British Gas issues dire warning as UK has only nine days of gas left– while France has 103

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British Gas has warned that the UK has just nine days of gas supplies left, as it reopens a giant storage site ahead of this winter. This is abysmally low compared to the 89 days of supplies held in Germany and 103 days in France. To combat the Europe-wide fossil fuel energy crisis, Centrica, the parent company to the energy supplier, announced on Friday that it had reopened the gas site called Rough, in the North Sea, with 20 percent of its previous capacity. The site which lies beneath the North Sea off the Yorkshire coast, will be the UK’s largest gas storage site and will bolster the UK’s gas capacity by 50 percent.

The energy firm noted that the facility would allow for “cheaper gas” to be stored for the colder months and help “reduce or stabilise costs” for households.

However, they clarified that the site would not be “a silver bullet for energy security” but rather it will be a key component in “helping the UK this winter”.

Russia’s invasion of Ukraine has placed UK’s energy security at risk, with Ofgem recently announcing plans to impose three-hour long-planned power cuts, if there is a shortage this winter.

Speaking to Express.co.uk, John Baldwin, the Managing Director of CNG Services, explained that a gas storage facility could play an important role in ensuring that the UK has enough supplies, while also reducing the amount that Britain pays for gas. 

He said: “It will take about five years to get Rough [a natural gas storage facility under the North Sea off the east coast of England] back to where it was before but it is a good idea if you do not have your own storage. So what you are supposed to do is buy gas when it is cheap, store it and use it when it is expensive in the winter.

“If Rough was there now, we could have filled it this summer when gas was relatively cheap, and then it would be there for during the winter when gas was very expensive.

“What we rely on doing, we rely on buying gas during the winter when it is very expensive. But we are competing with China. Since China’s only buying two percent of the gas it needs, it can afford to pay a lot more, but we are buying all of the gas.

“So we can’t necessarily afford to pay top dollar. It has never been a good idea to rely on LNG when you don’t have any gas storage, you need a lot of storage.”

READ MORE: Putin poised to spark energy horror in UK as Russia plots sabotage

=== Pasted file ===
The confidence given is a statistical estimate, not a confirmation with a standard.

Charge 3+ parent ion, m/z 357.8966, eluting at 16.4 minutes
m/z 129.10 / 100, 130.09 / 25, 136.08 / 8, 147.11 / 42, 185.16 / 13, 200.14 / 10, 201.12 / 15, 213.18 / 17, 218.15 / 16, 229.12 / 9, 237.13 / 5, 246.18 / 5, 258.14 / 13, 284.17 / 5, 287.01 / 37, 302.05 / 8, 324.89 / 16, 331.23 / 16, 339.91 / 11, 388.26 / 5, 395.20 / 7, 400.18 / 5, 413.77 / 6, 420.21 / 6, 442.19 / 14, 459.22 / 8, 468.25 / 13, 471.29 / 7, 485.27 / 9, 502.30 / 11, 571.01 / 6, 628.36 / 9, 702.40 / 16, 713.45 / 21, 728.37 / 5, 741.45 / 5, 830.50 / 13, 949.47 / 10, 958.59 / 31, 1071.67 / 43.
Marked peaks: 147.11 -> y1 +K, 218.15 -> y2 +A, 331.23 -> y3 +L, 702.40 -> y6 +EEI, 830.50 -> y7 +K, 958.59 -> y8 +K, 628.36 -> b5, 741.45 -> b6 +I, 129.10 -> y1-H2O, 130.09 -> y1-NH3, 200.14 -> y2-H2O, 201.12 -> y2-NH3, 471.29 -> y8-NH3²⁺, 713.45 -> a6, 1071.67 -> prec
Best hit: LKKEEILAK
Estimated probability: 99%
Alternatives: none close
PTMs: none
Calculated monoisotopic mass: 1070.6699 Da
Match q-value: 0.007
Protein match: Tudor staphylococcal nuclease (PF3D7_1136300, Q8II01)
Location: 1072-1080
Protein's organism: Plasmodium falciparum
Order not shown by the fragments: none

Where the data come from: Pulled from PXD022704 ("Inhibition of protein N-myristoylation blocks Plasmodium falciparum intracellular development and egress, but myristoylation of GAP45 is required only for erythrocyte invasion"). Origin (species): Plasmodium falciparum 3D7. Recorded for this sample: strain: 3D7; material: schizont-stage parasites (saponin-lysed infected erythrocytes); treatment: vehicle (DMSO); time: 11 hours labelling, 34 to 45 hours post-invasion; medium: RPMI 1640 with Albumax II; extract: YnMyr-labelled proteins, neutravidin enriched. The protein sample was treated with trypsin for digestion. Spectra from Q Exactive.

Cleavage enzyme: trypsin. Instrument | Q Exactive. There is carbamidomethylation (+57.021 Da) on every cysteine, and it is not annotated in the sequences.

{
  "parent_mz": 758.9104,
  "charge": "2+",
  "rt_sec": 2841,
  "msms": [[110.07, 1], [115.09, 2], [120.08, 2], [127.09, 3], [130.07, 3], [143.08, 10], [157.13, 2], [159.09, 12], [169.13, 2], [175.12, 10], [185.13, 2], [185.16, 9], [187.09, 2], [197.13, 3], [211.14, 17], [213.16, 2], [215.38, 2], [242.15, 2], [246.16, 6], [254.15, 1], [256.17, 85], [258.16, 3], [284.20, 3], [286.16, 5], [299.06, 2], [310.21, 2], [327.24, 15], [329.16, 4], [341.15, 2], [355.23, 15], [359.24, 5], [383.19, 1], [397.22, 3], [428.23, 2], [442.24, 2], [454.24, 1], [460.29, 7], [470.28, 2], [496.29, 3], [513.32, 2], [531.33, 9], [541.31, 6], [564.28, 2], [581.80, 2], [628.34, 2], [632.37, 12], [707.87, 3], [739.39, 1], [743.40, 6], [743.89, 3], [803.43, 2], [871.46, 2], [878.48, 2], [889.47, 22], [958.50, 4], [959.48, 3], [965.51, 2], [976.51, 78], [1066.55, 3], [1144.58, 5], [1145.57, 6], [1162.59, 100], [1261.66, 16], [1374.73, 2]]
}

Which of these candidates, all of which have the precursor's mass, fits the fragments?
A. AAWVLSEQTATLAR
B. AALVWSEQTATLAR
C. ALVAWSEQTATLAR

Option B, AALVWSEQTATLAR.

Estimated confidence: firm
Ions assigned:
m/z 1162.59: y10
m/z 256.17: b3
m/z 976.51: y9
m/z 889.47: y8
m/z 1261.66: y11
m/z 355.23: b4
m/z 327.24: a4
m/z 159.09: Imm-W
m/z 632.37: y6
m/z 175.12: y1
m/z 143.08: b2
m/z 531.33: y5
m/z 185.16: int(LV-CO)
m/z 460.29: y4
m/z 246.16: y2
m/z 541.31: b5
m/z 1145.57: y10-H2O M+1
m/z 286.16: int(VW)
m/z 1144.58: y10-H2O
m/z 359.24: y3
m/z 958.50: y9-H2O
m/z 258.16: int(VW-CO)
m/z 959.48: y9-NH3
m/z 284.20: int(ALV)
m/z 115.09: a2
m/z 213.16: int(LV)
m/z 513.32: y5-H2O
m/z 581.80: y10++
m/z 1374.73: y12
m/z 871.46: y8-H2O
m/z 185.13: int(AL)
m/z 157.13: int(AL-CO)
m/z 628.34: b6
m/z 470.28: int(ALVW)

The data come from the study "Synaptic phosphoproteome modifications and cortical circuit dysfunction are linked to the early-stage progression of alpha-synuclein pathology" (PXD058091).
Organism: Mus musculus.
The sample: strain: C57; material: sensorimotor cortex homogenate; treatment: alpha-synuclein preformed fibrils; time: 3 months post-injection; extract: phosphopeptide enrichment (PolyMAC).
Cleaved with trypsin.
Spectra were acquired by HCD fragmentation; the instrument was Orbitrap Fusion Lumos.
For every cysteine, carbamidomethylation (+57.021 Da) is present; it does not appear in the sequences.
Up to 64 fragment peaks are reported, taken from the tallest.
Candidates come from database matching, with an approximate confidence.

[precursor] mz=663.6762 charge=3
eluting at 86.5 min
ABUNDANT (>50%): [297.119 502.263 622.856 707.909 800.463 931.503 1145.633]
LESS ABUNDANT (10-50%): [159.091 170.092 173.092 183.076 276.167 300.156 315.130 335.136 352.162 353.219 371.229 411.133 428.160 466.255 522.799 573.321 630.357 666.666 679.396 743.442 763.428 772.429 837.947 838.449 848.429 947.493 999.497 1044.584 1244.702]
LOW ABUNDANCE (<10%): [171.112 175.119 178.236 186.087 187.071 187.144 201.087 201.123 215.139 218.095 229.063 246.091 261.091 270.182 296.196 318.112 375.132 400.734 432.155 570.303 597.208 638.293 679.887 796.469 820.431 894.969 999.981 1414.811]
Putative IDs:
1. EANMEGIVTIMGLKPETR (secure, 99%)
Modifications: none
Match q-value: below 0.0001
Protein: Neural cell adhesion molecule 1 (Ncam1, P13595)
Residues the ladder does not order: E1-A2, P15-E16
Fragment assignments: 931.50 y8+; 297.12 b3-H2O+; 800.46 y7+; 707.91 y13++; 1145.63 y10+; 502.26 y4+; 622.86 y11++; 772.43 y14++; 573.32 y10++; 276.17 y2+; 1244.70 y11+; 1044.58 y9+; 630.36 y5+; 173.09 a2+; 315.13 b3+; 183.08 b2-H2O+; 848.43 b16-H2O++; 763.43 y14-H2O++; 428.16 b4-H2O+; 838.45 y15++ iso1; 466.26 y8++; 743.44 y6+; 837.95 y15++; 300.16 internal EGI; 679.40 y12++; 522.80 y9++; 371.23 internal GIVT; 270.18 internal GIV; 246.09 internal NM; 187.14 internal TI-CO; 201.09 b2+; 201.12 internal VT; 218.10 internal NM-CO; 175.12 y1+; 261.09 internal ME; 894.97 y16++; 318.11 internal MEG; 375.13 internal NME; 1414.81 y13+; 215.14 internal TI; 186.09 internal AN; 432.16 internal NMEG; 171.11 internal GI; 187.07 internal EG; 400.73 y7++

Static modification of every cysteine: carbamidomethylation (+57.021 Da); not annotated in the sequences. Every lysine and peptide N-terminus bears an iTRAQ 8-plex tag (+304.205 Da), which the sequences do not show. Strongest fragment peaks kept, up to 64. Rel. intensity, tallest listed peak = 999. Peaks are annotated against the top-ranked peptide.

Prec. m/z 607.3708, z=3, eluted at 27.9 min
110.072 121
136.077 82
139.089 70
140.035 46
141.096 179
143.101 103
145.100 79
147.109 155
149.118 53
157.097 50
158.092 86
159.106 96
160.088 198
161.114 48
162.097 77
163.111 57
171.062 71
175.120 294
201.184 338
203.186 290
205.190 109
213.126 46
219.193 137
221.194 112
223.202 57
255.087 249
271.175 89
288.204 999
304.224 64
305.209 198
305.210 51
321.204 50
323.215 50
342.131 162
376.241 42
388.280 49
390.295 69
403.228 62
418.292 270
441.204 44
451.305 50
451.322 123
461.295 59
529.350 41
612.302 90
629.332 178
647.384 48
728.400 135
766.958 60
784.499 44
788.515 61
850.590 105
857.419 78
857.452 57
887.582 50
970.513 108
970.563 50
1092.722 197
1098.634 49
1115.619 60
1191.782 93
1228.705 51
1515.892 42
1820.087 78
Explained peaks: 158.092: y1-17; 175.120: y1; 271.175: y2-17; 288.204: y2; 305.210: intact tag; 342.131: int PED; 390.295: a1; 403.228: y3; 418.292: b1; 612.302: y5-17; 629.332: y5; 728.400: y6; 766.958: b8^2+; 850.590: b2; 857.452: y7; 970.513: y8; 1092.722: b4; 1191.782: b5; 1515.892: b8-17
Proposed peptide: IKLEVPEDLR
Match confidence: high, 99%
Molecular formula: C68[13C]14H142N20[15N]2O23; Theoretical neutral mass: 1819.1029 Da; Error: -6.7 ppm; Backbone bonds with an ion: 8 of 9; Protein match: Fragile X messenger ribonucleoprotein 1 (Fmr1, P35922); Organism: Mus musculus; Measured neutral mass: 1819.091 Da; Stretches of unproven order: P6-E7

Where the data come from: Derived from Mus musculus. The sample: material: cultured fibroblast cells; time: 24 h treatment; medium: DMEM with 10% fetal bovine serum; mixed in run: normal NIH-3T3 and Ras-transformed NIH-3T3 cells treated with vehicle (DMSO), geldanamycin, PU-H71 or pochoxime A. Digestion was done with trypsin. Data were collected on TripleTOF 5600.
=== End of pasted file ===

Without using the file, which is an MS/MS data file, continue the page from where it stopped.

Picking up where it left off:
Over the past year, many EU countries, including Germany have used their gas storage facility to stockpile supplies, fearing a scenario where Vladimir Putin cuts off gas to the continent. Meanwhile, the UK will buy gas on the spot market this winter. 

Centrica Group Chief Executive, Chris O’Shea, said: “I am delighted that we have managed to return Rough to storage operations for this winter following a substantial investment in engineering modifications.

“Our long-term aim remains to turn the Rough field into the world’s biggest methane and hydrogen storage facility, bolstering the UK’s energy security, delivering a net zero electricity system by 2035, decarbonising the UK’s industrial clusters, such as the Humber region by 2040, and helping the UK economy by returning to being a net exporter of energy.

“In the short term, we think Rough can help our energy system by storing natural gas when there is a surplus and producing this gas when the country needs it during cold snaps and peak demand.

“Rough is not a silver bullet for energy security, but it is a key part of a range of steps which can be taken to help the UK this winter.”

Business and Energy Secretary Grant Shapps called the reopening “brilliant news”. He said: “This additional capacity strengthens UK energy security and means we can stand up to Putin’s manipulation of global gas supplies.”

The site closed in 2017 because Centrica decided it did not make sense to pay for costly repairs. The firm changed plans when gas prices soared and supplies from Russia to Europe fell amid the Ukraine war.

The National Grid had previously warned that — thanks to gas supply shortages exacerbated by Russia’s invasion of Ukraine — a series of three-hour power cuts might be necessary, with the goal of reducing total energy consumption by around five percent.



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